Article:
Saturday, July 12, 2008

What We Know

Last season the NL Central was widely considered to be the worst division in the league and deservedly so. Only two of the teams were over .500, the Cubs and the Brewers, and neither won more than 85 games. None of the six teams in the division were over .500 against any other division in the NL (although both the Cubs and the Brewers were over .500 against the AL). No other division was so completely futile against the rest of the league.

Things change, though, and they change quickly. While the NL Central was the laughingstock of baseball last year, I couldn't help shaking that as recently as 2005 the NL Central had the team with the best record in baseball (the Cardinals) and the NL Wild Card winner (the Astros). In fact, St. Louis had the best record in baseball and the Astros had won the Wild Card in 2004, as well.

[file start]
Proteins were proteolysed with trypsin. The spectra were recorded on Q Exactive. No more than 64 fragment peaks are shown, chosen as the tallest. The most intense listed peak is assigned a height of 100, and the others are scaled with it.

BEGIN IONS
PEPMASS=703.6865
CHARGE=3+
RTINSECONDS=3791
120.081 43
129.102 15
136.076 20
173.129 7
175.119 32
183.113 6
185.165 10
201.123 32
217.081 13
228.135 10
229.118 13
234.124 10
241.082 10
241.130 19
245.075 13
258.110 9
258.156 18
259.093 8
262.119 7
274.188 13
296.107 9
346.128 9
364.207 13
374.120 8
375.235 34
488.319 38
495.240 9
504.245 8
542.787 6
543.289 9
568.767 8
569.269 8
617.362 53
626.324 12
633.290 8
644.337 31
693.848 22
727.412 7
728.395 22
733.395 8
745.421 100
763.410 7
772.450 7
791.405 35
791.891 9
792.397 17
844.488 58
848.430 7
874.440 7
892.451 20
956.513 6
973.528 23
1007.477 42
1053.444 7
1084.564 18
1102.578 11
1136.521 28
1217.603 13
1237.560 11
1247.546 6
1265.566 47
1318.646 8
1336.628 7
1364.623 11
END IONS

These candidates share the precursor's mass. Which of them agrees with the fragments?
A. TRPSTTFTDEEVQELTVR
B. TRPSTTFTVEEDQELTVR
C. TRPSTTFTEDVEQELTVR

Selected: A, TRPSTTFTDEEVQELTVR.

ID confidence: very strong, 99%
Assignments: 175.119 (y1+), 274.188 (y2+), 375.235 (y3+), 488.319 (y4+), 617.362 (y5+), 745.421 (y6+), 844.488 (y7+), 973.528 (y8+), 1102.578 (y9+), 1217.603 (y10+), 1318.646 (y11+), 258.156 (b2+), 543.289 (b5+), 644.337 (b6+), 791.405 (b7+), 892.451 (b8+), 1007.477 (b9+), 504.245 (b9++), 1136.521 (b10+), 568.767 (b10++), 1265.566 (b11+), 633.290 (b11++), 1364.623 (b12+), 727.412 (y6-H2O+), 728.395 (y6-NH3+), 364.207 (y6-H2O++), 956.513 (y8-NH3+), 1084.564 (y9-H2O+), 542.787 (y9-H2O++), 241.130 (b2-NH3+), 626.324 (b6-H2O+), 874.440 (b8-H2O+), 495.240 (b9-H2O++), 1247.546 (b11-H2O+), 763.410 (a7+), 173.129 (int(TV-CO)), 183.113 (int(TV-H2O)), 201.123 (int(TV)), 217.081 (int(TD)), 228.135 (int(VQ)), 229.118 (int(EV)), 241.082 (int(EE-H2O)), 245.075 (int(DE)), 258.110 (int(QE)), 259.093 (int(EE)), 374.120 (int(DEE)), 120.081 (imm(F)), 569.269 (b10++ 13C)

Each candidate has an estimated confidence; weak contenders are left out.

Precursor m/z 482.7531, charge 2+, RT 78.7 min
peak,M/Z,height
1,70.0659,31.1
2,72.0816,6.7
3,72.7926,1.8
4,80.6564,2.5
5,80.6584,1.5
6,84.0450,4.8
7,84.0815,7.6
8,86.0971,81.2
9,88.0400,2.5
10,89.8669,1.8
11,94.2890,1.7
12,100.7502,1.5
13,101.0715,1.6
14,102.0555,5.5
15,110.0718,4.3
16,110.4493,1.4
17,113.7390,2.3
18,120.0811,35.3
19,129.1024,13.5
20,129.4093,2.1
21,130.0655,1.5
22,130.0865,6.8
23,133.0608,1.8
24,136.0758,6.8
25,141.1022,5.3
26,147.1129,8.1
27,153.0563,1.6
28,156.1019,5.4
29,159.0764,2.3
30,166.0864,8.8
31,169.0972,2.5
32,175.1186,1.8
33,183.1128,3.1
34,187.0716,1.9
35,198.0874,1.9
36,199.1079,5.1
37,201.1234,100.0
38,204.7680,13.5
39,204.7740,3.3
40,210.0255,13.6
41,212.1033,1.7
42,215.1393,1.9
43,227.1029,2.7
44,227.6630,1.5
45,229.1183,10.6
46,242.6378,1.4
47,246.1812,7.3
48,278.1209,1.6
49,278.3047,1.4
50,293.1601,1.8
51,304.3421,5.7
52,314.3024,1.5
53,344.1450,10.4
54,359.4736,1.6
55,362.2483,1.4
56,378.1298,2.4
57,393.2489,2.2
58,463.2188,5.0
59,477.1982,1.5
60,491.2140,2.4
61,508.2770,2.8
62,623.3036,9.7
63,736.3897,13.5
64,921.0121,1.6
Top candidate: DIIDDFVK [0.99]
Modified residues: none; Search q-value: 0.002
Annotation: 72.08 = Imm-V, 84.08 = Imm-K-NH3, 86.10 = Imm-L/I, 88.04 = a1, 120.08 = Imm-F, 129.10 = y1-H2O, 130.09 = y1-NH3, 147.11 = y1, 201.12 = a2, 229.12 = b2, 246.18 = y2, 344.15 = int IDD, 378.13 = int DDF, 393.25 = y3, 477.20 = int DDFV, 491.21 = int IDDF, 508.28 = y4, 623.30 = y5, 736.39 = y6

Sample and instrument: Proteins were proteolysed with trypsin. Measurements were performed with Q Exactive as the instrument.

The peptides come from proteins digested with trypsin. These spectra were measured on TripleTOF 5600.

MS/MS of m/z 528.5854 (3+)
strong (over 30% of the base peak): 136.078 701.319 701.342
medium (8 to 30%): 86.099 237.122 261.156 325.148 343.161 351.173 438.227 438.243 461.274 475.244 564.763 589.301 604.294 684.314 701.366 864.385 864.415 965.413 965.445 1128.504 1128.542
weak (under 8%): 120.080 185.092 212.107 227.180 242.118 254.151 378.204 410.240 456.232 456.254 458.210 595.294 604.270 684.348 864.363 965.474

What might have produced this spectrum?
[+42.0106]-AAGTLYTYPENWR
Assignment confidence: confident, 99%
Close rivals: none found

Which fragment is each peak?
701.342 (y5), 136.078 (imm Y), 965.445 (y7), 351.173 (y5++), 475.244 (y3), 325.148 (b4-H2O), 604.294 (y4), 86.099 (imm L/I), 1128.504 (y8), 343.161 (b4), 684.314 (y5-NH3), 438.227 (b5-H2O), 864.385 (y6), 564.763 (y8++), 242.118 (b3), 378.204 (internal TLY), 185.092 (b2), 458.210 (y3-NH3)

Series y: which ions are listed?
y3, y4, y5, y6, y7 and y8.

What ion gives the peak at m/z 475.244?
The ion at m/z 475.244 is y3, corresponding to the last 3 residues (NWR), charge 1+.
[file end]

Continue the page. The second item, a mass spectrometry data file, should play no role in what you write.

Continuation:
In contrast, the NL West in 2007 was considered one of the strongest divisions in baseball, with four of the five teams finishing over .500. In 2005, however, the NL West was the laughingstock with San Diego winning the division with only 82 wins.

In the first half of this season fortunes have changed again. The landscape looks much more like 2005 than it does 2007, with none of the NL West teams having a record over .500 and the NL Central having three teams over .500, including the team with the best record in baseball (the Cubs). All six of the NL Central teams have respectable records against the other divisions in the National League.

So, again, things change and they change quickly. One of the things that makes this game great is that what we think we know about a team today can be 100% different tomorrow. Prior to September of 2007 most thought that the Mets were the best team in the National League. They ended up sitting at home in October. I can't wait to find out what happens in the second half to change what we think we know right now.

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